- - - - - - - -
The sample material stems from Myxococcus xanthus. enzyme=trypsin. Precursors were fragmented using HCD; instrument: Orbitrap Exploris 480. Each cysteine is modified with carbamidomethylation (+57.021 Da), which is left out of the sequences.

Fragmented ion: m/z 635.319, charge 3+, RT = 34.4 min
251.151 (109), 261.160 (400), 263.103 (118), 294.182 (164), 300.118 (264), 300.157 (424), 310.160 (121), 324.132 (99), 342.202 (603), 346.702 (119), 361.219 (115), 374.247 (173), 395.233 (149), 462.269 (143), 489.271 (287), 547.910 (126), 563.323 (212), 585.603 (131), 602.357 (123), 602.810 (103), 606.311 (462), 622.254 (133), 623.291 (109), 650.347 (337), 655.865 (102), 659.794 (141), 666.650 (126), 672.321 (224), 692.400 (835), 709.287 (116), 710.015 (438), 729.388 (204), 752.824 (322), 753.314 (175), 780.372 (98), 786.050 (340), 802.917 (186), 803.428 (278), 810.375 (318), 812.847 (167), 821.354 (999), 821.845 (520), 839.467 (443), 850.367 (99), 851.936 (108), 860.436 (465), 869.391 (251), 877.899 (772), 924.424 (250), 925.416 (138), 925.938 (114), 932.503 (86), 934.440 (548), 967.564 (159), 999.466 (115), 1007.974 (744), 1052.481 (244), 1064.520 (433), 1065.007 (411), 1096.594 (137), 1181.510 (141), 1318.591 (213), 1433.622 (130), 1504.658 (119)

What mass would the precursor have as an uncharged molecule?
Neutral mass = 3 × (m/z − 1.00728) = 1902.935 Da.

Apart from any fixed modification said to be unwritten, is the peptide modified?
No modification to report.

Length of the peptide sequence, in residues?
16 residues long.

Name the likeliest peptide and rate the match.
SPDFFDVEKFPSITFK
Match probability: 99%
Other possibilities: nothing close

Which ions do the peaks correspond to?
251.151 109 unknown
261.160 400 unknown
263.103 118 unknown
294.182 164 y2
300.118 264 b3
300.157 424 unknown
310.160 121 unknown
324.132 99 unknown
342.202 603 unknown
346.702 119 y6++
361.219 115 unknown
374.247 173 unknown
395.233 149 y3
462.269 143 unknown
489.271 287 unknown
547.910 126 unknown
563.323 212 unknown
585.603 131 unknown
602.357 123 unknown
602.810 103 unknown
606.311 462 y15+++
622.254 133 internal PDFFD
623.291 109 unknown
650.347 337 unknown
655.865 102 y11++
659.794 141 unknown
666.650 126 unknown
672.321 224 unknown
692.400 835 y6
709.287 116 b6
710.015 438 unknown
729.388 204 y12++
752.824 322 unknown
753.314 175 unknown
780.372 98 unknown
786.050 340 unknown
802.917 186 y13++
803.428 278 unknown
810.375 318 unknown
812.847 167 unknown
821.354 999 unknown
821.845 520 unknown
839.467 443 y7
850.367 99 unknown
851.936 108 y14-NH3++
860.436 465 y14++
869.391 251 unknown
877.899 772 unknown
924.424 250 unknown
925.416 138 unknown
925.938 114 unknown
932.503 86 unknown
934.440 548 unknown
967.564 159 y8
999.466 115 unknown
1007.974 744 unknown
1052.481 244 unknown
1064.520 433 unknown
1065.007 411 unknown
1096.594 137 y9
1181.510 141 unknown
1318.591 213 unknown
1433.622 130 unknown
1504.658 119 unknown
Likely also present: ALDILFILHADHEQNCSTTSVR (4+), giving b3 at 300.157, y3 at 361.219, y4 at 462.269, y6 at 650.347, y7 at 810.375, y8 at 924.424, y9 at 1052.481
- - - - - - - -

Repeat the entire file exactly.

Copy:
The sample material stems from Myxococcus xanthus. enzyme=trypsin. Precursors were fragmented using HCD; instrument: Orbitrap Exploris 480. Each cysteine is modified with carbamidomethylation (+57.021 Da), which is left out of the sequences.

Fragmented ion: m/z 635.319, charge 3+, RT = 34.4 min
251.151 (109), 261.160 (400), 263.103 (118), 294.182 (164), 300.118 (264), 300.157 (424), 310.160 (121), 324.132 (99), 342.202 (603), 346.702 (119), 361.219 (115), 374.247 (173), 395.233 (149), 462.269 (143), 489.271 (287), 547.910 (126), 563.323 (212), 585.603 (131), 602.357 (123), 602.810 (103), 606.311 (462), 622.254 (133), 623.291 (109), 650.347 (337), 655.865 (102), 659.794 (141), 666.650 (126), 672.321 (224), 692.400 (835), 709.287 (116), 710.015 (438), 729.388 (204), 752.824 (322), 753.314 (175), 780.372 (98), 786.050 (340), 802.917 (186), 803.428 (278), 810.375 (318), 812.847 (167), 821.354 (999), 821.845 (520), 839.467 (443), 850.367 (99), 851.936 (108), 860.436 (465), 869.391 (251), 877.899 (772), 924.424 (250), 925.416 (138), 925.938 (114), 932.503 (86), 934.440 (548), 967.564 (159), 999.466 (115), 1007.974 (744), 1052.481 (244), 1064.520 (433), 1065.007 (411), 1096.594 (137), 1181.510 (141), 1318.591 (213), 1433.622 (130), 1504.658 (119)

What mass would the precursor have as an uncharged molecule?
Neutral mass = 3 × (m/z − 1.00728) = 1902.935 Da.

Apart from any fixed modification said to be unwritten, is the peptide modified?
No modification to report.

Length of the peptide sequence, in residues?
16 residues long.

Name the likeliest peptide and rate the match.
SPDFFDVEKFPSITFK
Match probability: 99%
Other possibilities: nothing close

Which ions do the peaks correspond to?
251.151 109 unknown
261.160 400 unknown
263.103 118 unknown
294.182 164 y2
300.118 264 b3
300.157 424 unknown
310.160 121 unknown
324.132 99 unknown
342.202 603 unknown
346.702 119 y6++
361.219 115 unknown
374.247 173 unknown
395.233 149 y3
462.269 143 unknown
489.271 287 unknown
547.910 126 unknown
563.323 212 unknown
585.603 131 unknown
602.357 123 unknown
602.810 103 unknown
606.311 462 y15+++
622.254 133 internal PDFFD
623.291 109 unknown
650.347 337 unknown
655.865 102 y11++
659.794 141 unknown
666.650 126 unknown
672.321 224 unknown
692.400 835 y6
709.287 116 b6
710.015 438 unknown
729.388 204 y12++
752.824 322 unknown
753.314 175 unknown
780.372 98 unknown
786.050 340 unknown
802.917 186 y13++
803.428 278 unknown
810.375 318 unknown
812.847 167 unknown
821.354 999 unknown
821.845 520 unknown
839.467 443 y7
850.367 99 unknown
851.936 108 y14-NH3++
860.436 465 y14++
869.391 251 unknown
877.899 772 unknown
924.424 250 unknown
925.416 138 unknown
925.938 114 unknown
932.503 86 unknown
934.440 548 unknown
967.564 159 y8
999.466 115 unknown
1007.974 744 unknown
1052.481 244 unknown
1064.520 433 unknown
1065.007 411 unknown
1096.594 137 y9
1181.510 141 unknown
1318.591 213 unknown
1433.622 130 unknown
1504.658 119 unknown
Likely also present: ALDILFILHADHEQNCSTTSVR (4+), giving b3 at 300.157, y3 at 361.219, y4 at 462.269, y6 at 650.347, y7 at 810.375, y8 at 924.424, y9 at 1052.481